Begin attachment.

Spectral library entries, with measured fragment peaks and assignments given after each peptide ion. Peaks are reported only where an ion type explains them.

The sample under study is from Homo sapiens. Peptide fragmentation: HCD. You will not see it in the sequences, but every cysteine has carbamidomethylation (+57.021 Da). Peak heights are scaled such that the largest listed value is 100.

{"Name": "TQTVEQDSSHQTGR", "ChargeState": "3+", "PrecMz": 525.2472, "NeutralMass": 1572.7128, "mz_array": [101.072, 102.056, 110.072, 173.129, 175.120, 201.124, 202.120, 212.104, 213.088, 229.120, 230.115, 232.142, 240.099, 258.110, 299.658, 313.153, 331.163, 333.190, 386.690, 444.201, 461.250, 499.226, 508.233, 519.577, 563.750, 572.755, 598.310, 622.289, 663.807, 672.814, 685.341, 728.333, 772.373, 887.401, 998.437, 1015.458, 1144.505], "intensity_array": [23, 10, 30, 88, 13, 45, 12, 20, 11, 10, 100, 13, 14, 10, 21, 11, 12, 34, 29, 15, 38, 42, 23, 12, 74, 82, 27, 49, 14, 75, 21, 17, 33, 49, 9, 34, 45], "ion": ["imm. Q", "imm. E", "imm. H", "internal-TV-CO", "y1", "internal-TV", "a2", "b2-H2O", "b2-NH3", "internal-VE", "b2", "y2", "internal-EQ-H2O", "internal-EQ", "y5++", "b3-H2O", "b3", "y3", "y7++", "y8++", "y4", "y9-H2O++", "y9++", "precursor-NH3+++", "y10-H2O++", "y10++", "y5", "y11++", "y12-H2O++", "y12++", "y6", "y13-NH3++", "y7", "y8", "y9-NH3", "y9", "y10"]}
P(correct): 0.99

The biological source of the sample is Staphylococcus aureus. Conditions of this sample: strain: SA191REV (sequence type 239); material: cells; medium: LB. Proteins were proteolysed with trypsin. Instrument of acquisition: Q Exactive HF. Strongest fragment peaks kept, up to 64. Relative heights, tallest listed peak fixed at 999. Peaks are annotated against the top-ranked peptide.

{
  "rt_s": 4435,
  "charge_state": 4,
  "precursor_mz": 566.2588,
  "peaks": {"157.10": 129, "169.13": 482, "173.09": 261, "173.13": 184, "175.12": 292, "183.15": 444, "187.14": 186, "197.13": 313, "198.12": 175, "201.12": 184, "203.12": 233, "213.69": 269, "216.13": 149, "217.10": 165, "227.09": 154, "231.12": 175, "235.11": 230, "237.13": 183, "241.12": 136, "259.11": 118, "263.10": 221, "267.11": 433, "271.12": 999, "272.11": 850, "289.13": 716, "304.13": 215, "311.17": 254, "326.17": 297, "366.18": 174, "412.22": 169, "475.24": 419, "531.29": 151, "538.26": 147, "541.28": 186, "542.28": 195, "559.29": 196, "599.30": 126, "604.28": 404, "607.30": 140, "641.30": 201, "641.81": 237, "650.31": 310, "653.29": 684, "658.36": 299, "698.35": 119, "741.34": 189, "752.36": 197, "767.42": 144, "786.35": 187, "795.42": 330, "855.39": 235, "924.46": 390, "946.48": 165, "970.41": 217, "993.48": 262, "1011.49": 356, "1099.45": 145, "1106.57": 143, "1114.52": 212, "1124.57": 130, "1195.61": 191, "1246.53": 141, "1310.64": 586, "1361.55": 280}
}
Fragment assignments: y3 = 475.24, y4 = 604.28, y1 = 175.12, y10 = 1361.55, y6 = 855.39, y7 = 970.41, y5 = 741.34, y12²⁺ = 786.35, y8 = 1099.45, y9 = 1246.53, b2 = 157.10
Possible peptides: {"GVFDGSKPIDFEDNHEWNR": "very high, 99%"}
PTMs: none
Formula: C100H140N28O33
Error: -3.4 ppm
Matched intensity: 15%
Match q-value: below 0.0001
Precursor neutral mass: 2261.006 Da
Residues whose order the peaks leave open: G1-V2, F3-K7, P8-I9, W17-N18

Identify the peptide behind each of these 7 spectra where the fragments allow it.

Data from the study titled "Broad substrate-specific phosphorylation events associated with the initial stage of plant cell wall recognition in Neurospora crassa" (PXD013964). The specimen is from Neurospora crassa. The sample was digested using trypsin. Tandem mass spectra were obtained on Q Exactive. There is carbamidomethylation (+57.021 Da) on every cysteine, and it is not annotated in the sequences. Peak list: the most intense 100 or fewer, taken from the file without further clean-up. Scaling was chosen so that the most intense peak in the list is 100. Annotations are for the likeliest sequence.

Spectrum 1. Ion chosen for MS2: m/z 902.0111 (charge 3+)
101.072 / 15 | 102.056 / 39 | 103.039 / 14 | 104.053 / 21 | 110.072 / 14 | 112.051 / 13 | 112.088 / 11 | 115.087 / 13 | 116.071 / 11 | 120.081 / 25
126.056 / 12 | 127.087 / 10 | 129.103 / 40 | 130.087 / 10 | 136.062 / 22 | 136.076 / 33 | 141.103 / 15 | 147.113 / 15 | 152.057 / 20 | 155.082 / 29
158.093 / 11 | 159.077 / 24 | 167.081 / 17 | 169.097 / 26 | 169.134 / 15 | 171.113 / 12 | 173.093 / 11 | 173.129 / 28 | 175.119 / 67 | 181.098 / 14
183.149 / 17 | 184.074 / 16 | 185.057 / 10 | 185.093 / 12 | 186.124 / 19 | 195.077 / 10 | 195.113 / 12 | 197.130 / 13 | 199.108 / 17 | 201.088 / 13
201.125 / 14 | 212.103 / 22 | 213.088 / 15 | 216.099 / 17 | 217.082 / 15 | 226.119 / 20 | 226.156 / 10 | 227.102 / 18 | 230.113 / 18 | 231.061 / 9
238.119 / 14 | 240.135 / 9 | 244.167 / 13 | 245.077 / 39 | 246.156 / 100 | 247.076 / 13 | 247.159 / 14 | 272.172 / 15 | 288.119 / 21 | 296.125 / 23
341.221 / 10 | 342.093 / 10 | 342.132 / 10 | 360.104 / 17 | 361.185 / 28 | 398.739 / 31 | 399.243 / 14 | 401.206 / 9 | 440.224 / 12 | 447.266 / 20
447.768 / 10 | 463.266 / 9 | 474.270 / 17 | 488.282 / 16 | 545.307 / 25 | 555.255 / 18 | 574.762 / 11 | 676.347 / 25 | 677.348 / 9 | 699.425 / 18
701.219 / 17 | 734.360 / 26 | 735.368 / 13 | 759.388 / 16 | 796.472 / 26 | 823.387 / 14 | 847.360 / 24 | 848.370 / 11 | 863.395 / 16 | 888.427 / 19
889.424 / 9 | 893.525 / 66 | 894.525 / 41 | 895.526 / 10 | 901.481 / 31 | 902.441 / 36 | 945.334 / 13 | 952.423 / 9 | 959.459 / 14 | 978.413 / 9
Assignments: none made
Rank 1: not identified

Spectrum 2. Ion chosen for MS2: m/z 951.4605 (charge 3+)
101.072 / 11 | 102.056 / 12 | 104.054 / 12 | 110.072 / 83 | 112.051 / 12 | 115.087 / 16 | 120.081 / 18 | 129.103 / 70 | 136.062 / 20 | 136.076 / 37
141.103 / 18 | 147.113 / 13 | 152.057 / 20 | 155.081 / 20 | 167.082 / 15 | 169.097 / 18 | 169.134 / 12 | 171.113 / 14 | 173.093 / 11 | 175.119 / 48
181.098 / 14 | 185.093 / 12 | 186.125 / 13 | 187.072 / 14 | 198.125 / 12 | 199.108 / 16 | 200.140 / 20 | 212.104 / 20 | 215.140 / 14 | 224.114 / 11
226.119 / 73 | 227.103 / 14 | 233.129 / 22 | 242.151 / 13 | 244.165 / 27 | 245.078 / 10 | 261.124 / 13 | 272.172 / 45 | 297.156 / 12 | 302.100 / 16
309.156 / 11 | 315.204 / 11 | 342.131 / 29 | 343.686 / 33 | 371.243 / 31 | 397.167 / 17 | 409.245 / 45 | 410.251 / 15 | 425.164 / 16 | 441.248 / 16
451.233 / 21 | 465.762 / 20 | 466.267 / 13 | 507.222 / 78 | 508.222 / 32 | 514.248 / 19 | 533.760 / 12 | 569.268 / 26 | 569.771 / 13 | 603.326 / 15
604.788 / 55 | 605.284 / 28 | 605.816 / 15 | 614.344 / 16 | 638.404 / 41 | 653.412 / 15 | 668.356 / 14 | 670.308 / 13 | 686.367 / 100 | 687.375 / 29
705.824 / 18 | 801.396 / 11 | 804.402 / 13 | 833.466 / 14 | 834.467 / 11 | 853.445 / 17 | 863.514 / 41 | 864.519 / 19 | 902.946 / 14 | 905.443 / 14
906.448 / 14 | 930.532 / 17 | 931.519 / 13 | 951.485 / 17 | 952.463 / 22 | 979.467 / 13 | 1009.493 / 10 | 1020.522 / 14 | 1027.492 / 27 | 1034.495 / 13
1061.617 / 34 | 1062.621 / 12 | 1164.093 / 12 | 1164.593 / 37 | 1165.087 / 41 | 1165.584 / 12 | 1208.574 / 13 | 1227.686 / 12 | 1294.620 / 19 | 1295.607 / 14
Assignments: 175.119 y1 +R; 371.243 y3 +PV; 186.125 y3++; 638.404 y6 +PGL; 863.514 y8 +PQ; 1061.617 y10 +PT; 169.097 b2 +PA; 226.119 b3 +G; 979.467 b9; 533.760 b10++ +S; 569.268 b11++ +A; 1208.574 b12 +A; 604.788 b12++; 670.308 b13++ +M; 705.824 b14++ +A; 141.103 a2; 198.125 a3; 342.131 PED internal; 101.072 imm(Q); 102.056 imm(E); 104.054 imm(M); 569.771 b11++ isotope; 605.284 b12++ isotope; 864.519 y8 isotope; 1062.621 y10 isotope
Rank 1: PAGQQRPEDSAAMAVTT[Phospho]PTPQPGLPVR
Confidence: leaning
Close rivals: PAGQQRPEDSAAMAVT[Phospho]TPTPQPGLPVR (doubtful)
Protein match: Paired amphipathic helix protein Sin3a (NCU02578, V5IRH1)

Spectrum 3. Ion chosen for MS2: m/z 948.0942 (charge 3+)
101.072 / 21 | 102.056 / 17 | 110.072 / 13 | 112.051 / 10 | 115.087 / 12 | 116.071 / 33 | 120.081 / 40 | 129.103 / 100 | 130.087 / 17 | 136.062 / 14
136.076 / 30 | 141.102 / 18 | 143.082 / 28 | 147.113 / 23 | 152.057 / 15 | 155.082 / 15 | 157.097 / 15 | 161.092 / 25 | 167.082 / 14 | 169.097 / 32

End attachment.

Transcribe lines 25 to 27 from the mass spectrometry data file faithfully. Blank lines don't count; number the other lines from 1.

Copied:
126.056 / 12 | 127.087 / 10 | 129.103 / 40 | 130.087 / 10 | 136.062 / 22 | 136.076 / 33 | 141.103 / 15 | 147.113 / 15 | 152.057 / 20 | 155.082 / 29
158.093 / 11 | 159.077 / 24 | 167.081 / 17 | 169.097 / 26 | 169.134 / 15 | 171.113 / 12 | 173.093 / 11 | 173.129 / 28 | 175.119 / 67 | 181.098 / 14
183.149 / 17 | 184.074 / 16 | 185.057 / 10 | 185.093 / 12 | 186.124 / 19 | 195.077 / 10 | 195.113 / 12 | 197.130 / 13 | 199.108 / 17 | 201.088 / 13